• service issues with HM Revenue and Customs (HMRC) online services,
  • a fire, flood or theft prevented you from completing your tax return,
  • postal delays that you couldn’t have predicted,
  • delays related to a disability you have.

You must send your return or payment as soon as possible after your reasonable excuse is resolved.

What won’t count as a reasonable excuse are situations where:

  • you relied on someone else to send your return and they didn’t,
  • your cheque bounced, or payment failed because you didn’t have enough money,
  • you found the HMRC online system too difficult to use,
  • you didn’t get a reminder from HMRC,
  • you made a mistake on your tax return.

Often, failure to file is not a deliberate act. Unfortunately, appealing against what you consider to be an unreasonable stance by HMRC is not that simple, and ignoring the issue is not the way to go.

If you find yourself in dispute with HMRC on a late filing challenge, we can help. Please call us so we can discuss your options.

Oct 4

About-turn, you can use spreadsheets

HMRC has about-faced regarding the ban on using spreadsheets to work out your VAT return data from 1 April 2019, when the new requirement to file VAT returns using Making Tax Digital (MTD) format is introduced.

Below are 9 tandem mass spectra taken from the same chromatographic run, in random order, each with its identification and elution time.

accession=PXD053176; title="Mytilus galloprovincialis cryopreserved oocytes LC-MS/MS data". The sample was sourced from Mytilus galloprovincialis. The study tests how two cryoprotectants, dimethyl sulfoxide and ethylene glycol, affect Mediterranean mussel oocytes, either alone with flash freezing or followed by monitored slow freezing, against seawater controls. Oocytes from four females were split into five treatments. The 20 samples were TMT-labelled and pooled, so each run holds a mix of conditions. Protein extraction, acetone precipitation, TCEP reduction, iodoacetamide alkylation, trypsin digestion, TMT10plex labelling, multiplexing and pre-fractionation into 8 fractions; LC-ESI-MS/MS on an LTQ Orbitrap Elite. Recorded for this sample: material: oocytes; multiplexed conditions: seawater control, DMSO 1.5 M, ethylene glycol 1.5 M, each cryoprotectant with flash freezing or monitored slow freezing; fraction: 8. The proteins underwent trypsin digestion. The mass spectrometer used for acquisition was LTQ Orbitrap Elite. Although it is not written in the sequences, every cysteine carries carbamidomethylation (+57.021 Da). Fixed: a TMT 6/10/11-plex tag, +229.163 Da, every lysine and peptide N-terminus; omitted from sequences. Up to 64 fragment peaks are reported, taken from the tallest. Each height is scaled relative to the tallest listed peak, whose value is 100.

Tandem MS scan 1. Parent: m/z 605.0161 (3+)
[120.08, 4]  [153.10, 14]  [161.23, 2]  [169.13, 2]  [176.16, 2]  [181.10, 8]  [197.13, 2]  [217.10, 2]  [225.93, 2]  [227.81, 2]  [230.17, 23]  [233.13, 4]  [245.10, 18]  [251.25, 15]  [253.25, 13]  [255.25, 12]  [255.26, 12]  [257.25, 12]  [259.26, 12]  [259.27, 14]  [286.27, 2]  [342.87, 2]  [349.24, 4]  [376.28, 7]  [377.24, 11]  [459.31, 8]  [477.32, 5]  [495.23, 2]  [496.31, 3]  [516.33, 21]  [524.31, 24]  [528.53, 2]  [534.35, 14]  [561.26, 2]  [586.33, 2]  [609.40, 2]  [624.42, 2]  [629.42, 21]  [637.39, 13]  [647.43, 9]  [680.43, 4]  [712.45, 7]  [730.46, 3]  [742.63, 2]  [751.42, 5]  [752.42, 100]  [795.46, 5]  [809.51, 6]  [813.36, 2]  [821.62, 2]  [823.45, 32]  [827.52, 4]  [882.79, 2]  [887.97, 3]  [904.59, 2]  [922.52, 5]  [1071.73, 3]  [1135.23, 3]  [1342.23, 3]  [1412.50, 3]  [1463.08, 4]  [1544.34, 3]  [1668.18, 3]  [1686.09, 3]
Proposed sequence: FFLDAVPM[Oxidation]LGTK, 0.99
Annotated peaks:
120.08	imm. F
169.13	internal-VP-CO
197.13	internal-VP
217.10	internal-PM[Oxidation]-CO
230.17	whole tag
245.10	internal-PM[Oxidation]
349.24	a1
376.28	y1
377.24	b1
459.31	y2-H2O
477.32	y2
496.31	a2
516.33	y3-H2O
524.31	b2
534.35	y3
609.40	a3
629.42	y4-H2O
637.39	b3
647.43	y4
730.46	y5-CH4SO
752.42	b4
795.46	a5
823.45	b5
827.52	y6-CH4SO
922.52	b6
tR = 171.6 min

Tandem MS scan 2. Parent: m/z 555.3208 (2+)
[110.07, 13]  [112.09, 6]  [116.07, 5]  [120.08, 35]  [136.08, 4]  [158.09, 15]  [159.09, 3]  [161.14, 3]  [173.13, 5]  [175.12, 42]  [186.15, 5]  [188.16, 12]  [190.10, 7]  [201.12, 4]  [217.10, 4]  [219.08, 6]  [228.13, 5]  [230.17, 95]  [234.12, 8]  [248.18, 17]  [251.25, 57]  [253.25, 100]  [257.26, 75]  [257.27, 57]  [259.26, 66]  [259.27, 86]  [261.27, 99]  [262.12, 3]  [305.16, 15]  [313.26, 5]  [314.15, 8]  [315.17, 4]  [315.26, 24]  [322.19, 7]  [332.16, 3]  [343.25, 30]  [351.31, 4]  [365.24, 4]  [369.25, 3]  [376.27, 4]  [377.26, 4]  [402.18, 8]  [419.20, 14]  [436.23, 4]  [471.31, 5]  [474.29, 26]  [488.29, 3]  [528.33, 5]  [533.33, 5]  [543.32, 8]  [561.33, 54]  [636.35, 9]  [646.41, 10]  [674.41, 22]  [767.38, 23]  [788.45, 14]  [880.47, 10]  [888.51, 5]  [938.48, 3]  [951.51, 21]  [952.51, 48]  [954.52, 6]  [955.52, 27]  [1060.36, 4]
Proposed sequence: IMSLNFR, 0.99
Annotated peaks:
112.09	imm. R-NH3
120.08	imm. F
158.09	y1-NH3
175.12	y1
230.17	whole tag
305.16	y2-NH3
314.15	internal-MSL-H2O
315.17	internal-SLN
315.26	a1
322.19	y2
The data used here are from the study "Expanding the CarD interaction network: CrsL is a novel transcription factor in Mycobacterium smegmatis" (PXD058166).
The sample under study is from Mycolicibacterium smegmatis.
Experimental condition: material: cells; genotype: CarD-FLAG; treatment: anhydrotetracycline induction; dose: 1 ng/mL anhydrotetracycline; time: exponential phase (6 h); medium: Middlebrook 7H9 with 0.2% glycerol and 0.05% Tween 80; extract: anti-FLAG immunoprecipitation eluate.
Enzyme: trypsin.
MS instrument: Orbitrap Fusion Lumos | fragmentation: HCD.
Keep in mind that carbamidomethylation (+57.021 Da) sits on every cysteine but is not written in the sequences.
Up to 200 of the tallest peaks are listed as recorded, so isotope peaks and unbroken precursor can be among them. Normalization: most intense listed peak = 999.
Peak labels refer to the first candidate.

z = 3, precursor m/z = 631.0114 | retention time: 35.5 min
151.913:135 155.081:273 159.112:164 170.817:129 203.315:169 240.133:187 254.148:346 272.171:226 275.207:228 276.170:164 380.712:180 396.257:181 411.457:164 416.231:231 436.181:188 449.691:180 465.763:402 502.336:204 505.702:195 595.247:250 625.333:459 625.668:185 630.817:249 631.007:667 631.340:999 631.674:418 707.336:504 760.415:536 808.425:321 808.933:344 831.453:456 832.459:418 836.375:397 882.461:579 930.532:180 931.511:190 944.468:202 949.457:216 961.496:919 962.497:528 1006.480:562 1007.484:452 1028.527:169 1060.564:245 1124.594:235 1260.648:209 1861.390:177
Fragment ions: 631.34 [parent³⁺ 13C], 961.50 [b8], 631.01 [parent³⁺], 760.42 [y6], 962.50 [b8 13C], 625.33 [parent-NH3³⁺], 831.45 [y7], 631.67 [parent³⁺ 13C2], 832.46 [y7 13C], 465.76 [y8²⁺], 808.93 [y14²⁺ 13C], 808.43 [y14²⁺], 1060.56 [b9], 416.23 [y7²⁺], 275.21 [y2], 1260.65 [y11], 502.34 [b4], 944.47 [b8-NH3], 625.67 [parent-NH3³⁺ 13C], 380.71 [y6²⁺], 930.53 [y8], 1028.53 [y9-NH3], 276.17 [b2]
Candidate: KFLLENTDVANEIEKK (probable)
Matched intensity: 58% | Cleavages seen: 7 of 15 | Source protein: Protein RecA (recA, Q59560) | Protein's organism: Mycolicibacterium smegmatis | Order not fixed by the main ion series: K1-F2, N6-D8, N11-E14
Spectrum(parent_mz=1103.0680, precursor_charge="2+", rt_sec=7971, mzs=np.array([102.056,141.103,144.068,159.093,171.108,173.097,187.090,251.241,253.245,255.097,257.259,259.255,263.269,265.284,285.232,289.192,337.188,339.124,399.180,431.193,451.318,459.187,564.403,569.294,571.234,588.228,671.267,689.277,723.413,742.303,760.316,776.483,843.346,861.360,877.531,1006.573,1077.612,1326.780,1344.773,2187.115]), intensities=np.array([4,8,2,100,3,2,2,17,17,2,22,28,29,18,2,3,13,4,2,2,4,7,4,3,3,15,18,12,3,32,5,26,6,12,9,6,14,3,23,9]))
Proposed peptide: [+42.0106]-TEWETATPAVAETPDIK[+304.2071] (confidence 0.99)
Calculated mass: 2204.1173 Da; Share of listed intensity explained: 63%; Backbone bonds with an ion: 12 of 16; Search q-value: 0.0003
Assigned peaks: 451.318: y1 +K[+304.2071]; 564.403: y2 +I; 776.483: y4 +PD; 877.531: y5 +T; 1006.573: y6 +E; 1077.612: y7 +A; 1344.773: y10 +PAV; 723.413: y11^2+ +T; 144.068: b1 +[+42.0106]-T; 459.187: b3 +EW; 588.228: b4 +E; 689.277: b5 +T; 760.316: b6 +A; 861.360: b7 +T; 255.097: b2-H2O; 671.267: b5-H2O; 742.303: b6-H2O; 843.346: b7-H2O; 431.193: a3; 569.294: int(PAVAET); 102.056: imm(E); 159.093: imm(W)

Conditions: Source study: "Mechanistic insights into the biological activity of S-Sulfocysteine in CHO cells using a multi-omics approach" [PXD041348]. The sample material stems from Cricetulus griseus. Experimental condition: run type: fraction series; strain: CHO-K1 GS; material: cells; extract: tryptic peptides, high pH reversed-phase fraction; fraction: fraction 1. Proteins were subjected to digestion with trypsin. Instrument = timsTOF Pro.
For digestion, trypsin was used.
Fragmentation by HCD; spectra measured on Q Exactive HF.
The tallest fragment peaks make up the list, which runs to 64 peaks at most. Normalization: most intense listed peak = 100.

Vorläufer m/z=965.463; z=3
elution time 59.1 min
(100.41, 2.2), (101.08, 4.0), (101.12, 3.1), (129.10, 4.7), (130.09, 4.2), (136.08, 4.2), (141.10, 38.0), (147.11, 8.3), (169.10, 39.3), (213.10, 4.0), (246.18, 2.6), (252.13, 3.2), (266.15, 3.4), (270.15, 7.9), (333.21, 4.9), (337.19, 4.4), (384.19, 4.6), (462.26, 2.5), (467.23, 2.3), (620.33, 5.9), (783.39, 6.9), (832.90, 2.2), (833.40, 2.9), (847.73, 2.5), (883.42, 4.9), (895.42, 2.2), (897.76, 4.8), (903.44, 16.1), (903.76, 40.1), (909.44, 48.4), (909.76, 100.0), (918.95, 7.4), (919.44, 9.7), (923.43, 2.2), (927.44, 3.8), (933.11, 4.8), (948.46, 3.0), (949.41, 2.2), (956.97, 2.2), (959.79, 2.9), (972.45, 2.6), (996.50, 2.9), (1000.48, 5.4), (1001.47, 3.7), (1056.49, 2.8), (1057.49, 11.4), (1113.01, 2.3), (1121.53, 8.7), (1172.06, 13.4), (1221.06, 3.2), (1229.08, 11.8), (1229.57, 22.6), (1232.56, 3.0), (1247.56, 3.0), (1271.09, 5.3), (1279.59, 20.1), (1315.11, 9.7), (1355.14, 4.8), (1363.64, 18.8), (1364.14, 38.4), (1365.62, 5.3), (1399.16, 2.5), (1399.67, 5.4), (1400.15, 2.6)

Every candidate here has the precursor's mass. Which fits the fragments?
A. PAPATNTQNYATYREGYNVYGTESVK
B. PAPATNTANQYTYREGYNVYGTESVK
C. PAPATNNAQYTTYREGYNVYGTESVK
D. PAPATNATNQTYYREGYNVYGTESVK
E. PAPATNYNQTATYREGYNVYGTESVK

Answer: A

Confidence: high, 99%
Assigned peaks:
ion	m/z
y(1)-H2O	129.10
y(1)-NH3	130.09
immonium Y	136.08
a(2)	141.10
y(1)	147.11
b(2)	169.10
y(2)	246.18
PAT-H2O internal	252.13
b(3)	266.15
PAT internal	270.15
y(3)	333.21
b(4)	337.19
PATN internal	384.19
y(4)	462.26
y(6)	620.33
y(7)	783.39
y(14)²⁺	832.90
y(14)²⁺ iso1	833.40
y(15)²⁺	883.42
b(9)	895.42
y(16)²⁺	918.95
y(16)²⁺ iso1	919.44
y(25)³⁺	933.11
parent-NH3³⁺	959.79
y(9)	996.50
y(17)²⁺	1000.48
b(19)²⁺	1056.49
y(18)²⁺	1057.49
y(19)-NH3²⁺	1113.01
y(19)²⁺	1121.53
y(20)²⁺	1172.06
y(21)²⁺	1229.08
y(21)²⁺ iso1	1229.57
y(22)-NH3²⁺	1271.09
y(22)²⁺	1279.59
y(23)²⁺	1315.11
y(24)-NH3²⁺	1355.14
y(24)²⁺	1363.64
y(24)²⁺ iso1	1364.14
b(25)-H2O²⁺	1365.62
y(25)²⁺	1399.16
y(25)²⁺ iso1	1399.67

Bowing to pressure from industry, the accountancy profession and Parliamentary committees, HMRC has now agreed that you can use spreadsheets for VAT purposes; unfortunately, there is a large “but”.

The rationale behind the development of MTD is that HMRC wants your returns of data through its MTD portal to be linked directly to the source material, the accounting entries that make up the returns. They do not want you to cut and paste data from your accounting records (including spreadsheets) into HMRC’s digital accounts.

Accordingly, they have agreed to the use of spreadsheets as long as the data is transferred using bridging software that is compatible with its MTD systems.

Software developers are now faced with creating this bridging solution and we will be reviewing solutions to settle on the best-fit option for clients.

Oct 4

Invoice discounting with larger customers

 Suppliers who sell goods and services to larger concerns often find that the terms of their supply, limits or bans the process of factoring the debts to release funds into cash flow.

Cynically, this could be seen as a method these larger customers have used to control options available to their smaller suppliers.

Unfortunately, suppliers who sell predominately to major buyers find themselves in a cleft stick: they generally have to wait for longer periods to be paid and as a result are constantly short of cash.

Invoice factoring or discounting allows say 80% of a sales invoice value to be received when the invoice is issued and accepted by the customer; a specialist finance company or bank steps in to provide the discounting service.

The good news is that there is to be a change in the law to ban these restrictive practices and allow smaller companies to gain access to the funds locked up in their trade debtors.

Under the new proposed laws, any such contractual restrictions entered into after 31 December 2018, with certain exceptions, would have no effect and could be disregarded by small businesses and finance providers, which will help stop larger businesses from abusing their market position.